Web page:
Fixed form factor switches are pretty heavy duty. They have been the de facto standard for top of rack (ToR) connectivity for several years, but now have applicability in the core of the data center network as well. The reliability and performance that were once only associated with “big iron” chassis-based switches now extend to fix form factor switches as well. This is particularly true when deployed within a leaf/spine (aka core/access) architecture. Thus, in many environments, fixed-form factor switches are less expensive and easier to support than their chassis-based counterparts.
Most of the mainstream vendors like Cisco, HP, Arista, Juniper and Dell offer merchant silicon-based switches in their switching lines (typically Broadcom’s Trident II chipset) and this is leading to lowered prices. Thus, you can now build a two-tier leave/spine architecture supporting 384 ports (2 spines @ 32x40G + 8 leafs @ 48x10G) for well under $200k (street pricing) that supports 192 dual-connected physical servers. If 80% of your server instances are virtual, that means you can get nearly 1000 VMS on that infrastructure. Certainly, this is great for the midmarket….but for the critics who say it doesn’t scale…well, its good enough for Facebook.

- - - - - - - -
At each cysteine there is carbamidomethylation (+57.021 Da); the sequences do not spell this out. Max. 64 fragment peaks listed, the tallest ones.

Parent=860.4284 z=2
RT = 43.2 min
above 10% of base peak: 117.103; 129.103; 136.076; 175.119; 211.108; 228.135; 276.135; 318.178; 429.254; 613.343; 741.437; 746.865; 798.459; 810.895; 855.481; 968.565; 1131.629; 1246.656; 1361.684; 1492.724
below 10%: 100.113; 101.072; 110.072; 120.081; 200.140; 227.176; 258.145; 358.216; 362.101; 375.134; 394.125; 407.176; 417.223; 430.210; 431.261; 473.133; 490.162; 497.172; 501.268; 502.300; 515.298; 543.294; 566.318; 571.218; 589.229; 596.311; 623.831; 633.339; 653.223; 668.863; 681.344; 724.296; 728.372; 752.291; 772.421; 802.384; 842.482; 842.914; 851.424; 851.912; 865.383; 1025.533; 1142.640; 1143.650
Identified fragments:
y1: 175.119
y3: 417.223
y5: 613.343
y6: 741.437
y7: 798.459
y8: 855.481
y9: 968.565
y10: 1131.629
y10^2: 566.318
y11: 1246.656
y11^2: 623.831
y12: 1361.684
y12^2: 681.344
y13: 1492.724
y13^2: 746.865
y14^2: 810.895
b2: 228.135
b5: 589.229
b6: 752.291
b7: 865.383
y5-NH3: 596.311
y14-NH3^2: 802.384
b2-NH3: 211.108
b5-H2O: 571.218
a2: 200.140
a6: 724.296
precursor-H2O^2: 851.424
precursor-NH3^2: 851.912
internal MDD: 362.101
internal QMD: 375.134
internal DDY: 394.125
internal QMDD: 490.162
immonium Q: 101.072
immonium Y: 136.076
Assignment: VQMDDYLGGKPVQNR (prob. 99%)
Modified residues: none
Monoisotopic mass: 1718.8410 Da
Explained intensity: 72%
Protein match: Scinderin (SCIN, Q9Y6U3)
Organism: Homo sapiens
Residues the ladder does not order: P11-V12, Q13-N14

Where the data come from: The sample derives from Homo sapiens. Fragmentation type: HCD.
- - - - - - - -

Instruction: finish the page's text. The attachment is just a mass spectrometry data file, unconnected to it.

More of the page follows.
As a result, we’ve been updating our research in the space recently (and congrats to my new colleague Danilo Ciscato, as this was his first published research with Gartner).
Summary: The emergence of high-density fixed form factor switches can reduce or eliminate the need for costlier, oversized chassis-based switches in the data center. The move toward FFF switches will help network managers deliver higher-performance networks and reduce footprint, power, cooling and TCO.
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